Same-sex couples in Wash. say ‘I do’

Newlyweds Heather Laird, left, and Dawn Rains smile as flower petals are tossed their way as they depart Seattle City Hall on Sunday. Washington Gov. Chris Gregoire signed a voter-approved law legalizing gay marriage Wednesday, and weddings for gay and lesbian couples began Sunday in Washington. Enlarge photo

Elaine Thompson/Associated Press

Newlyweds Heather Laird, left, and Dawn Rains smile as flower petals are tossed their way as they depart Seattle City Hall on Sunday. Washington Gov. Chris Gregoire signed a voter-approved law legalizing gay marriage Wednesday, and weddings for gay and lesbian couples began Sunday in Washington.

SEATTLE – Same-sex couples in Washington state began reciting wedding vows at events across the state Sunday, on the first day they could marry after the state’s gay-marriage law took effect.

About 140 couples had registered to marry at Seattle City Hall, which had set up five separate chapels to accommodate the revelers. Starting at 10 a.m., cheers and applause regularly broke out as another couple’s marriage became official. Weddings at City Hall were to continue through 5 p.m.

Mayor Mike McGinn, who greeted couples at they arrived, called it a “great day, a joyous day.”

“It’s really wonderful,” he said. “A new civil right is going to be recognized in this great civil institution.”

Keith Bacon and Corianton Hale of Seattle, who celebrated their six-year anniversary the night before, hugged and kissed to loud cheers and camera flashes as they took their vows before one of the 16 local judges who volunteered to officiate the weddings on Sunday.

“We’re totally thrilled,” Bacon said. The couple had done a commitment ceremony in August but said this day was particularly special.

“We had looked at this as maybe a day we would sign a piece of paper and seal the deal, and instead we’re having this huge party being thrown in our honor,” Bacon said. “It’s just mind blowing.”

Last month, Washington, Maine and Maryland became the first states to pass same-sex marriage by popular vote. They joined six other states – New York, Connecticut, Iowa, Massachusetts, New Hampshire, Vermont – and the District of Columbia that had already enacted laws or issued court rulings permitting same-sex marriage.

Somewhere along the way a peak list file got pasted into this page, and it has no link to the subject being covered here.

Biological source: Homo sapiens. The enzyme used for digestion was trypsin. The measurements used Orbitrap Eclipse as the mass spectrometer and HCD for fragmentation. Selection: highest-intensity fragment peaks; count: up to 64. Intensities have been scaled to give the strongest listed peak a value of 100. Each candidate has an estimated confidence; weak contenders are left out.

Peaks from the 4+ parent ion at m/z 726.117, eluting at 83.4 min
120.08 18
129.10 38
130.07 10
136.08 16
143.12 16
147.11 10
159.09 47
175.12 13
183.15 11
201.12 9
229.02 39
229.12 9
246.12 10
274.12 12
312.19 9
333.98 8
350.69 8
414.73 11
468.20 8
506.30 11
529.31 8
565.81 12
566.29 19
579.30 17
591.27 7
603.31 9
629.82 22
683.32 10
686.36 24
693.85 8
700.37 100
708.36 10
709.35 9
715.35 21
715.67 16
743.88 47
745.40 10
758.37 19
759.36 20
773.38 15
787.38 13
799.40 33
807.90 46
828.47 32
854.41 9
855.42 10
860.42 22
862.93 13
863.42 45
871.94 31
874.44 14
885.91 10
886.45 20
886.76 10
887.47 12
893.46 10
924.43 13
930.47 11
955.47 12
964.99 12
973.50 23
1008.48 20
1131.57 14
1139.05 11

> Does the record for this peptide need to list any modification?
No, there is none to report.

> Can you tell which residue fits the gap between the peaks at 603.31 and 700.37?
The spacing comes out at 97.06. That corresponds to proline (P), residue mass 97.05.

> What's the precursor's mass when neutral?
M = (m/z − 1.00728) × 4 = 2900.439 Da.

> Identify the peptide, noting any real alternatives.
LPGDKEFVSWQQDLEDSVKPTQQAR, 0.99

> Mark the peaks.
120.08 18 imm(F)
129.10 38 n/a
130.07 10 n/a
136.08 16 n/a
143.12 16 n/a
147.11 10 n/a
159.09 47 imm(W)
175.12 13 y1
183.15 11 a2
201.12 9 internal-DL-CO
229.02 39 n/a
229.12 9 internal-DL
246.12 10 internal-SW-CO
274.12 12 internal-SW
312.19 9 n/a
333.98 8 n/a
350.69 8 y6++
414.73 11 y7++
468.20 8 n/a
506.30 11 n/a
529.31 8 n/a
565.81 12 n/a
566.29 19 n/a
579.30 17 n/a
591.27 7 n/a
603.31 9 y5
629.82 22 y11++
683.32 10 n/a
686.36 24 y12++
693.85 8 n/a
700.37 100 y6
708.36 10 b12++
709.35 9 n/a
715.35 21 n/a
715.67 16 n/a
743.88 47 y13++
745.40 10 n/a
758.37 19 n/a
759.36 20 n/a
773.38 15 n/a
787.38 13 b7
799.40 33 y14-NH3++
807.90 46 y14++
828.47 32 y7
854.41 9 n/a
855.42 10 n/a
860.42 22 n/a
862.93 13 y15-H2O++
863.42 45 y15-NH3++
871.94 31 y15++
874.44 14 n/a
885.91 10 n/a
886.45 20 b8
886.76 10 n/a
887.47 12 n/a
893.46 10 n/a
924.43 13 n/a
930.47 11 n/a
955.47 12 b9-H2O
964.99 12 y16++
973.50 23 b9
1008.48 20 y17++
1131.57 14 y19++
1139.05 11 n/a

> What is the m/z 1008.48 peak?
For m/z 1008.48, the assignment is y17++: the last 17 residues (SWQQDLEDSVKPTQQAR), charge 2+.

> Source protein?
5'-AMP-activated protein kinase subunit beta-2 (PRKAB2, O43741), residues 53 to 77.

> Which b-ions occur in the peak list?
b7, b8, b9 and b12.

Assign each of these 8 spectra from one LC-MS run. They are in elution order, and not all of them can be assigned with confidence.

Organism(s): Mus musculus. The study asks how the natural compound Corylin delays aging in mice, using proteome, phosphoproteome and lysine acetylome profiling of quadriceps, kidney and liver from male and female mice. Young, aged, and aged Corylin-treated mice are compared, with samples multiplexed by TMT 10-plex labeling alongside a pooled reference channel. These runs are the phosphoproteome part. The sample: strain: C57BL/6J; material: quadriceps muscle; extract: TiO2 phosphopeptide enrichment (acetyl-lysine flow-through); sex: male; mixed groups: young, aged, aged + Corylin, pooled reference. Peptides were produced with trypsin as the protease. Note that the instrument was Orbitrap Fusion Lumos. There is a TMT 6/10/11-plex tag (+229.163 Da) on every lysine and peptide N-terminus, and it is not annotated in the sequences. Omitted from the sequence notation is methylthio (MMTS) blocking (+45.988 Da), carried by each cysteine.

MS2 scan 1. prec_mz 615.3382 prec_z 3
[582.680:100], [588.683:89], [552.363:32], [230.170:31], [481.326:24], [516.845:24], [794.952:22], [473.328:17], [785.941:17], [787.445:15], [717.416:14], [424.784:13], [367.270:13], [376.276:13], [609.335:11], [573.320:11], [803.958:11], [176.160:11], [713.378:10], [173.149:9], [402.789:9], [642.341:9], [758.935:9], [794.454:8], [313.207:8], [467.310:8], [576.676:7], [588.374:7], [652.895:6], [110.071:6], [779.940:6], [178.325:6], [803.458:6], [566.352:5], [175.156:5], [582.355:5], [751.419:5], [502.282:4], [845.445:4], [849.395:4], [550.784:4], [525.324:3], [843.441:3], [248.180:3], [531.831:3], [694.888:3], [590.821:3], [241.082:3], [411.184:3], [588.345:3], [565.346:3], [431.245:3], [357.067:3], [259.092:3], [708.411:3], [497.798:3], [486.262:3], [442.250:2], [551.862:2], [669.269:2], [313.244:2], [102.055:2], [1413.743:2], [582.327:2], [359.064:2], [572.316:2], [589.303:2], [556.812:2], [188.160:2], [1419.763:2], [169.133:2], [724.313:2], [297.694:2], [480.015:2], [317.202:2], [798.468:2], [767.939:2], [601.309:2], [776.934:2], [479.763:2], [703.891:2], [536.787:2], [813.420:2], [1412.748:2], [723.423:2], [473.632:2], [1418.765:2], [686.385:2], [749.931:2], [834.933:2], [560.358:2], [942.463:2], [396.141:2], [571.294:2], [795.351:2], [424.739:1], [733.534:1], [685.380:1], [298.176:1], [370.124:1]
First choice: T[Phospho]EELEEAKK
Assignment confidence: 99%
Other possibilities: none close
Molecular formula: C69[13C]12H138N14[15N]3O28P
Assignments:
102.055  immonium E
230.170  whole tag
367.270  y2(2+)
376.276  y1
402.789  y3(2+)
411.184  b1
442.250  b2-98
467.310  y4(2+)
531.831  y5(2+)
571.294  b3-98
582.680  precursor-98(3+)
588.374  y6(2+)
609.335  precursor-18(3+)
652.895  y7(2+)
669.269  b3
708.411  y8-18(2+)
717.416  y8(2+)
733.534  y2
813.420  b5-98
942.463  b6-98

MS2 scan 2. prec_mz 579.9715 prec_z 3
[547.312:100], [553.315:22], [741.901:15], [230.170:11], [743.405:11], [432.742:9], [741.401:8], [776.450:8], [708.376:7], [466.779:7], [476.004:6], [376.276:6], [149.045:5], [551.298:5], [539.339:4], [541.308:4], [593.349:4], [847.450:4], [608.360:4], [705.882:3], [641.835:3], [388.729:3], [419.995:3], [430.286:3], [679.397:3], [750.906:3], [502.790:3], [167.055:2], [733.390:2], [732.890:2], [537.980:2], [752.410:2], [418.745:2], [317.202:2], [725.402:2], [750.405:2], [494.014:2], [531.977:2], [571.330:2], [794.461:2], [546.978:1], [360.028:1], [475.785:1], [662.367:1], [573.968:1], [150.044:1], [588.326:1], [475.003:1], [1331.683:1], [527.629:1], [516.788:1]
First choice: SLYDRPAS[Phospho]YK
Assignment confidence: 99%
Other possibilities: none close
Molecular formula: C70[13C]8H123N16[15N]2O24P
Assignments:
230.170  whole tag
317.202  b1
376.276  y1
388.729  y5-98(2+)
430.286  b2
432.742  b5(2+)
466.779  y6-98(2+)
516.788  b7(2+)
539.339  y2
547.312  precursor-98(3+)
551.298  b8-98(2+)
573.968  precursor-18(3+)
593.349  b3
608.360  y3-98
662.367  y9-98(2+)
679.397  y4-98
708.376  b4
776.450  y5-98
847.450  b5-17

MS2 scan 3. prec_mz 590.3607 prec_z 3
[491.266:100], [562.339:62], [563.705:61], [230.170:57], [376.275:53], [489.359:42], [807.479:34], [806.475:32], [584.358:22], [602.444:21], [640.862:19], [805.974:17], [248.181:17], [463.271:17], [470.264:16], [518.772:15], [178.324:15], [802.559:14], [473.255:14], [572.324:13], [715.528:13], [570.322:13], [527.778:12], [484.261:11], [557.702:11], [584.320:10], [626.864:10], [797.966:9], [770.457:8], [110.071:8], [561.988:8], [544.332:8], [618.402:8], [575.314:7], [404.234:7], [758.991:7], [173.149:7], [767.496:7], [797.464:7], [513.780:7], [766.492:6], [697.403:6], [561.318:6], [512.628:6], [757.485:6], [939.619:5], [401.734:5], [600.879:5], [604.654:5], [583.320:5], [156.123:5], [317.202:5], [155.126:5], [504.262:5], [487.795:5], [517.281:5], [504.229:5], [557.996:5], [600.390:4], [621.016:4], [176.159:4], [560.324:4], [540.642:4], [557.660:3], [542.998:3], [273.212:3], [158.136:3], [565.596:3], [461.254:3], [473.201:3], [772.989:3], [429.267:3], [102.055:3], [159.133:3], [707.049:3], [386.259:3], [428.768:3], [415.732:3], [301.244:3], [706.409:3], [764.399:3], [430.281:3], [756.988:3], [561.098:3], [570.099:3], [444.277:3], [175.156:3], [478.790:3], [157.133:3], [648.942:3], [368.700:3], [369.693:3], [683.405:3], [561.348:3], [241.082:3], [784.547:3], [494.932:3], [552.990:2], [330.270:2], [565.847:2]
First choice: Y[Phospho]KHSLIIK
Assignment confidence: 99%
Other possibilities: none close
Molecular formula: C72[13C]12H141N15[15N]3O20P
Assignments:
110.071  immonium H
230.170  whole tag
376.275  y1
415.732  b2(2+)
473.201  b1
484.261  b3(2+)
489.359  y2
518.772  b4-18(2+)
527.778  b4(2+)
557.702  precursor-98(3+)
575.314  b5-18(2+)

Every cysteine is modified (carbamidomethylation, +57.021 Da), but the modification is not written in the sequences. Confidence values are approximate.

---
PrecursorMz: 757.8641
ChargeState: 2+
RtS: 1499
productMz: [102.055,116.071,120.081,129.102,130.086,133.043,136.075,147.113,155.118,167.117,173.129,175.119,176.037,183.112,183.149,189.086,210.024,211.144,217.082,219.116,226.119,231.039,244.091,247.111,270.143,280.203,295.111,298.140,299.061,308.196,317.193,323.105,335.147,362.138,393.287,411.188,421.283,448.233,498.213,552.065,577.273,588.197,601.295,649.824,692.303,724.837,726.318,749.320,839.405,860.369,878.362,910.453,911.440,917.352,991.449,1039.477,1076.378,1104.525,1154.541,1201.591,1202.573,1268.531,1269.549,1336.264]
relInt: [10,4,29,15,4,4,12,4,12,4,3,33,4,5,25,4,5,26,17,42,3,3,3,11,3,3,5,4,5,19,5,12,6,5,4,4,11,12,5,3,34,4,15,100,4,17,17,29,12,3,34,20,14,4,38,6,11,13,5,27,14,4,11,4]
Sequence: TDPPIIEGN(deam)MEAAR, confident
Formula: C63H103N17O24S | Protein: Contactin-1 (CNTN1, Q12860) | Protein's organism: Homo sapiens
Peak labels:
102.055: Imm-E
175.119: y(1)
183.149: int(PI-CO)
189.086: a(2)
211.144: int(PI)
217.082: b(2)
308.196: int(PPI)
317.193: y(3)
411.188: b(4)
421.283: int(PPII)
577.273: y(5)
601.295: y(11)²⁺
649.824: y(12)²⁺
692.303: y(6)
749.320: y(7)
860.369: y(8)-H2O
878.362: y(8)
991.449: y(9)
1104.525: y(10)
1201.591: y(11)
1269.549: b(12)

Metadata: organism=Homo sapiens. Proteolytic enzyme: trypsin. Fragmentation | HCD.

Couples in Maryland also started getting marriage licenses Thursday, though their licenses won’t take effect until Jan. 1. Maine’s law takes effect Dec. 29. There’s no waiting period in Maine, and people can start marrying just after midnight.

Washington Gov. Chris Gregoire and Secretary of State Sam Reed certified the election results of Referendum 74 on Wednesday afternoon, and the law took effect at 12:01 a.m. Thursday. Same-sex couples who previously were married in another state that allows gay marriage, like Massachusetts, will not have to get remarried in Washington state. Their marriages became valid here as soon as the law took effect.

The referendum had asked voters to either approve or reject the state law legalizing same-sex marriage that legislators passed earlier this year. That law was signed by Gregoire in February but was put on hold pending the outcome of the election. Nearly 54 percent of voters approved the measure.

The law doesn’t require religious organizations or churches to perform marriages, and it doesn’t subject churches to penalties if they don’t marry gay or lesbian couples.

Married same-sex couples will still be denied access to federal pensions, health insurance and other government benefits available to heterosexual couples because the 1996 federal Defense of Marriage Act, known as DOMA, bars federal recognition of gay unions.

The U.S. Supreme Court on Friday said it will take up gay marriage sometime during the current term. Several pending cases challenge the federal benefit provision of DOMA, and a separate appeal asks the justices to decide whether federal courts were correct in striking down California’s Proposition 8, the amendment that outlawed gay marriage after it had been approved by courts in the nation’s largest state.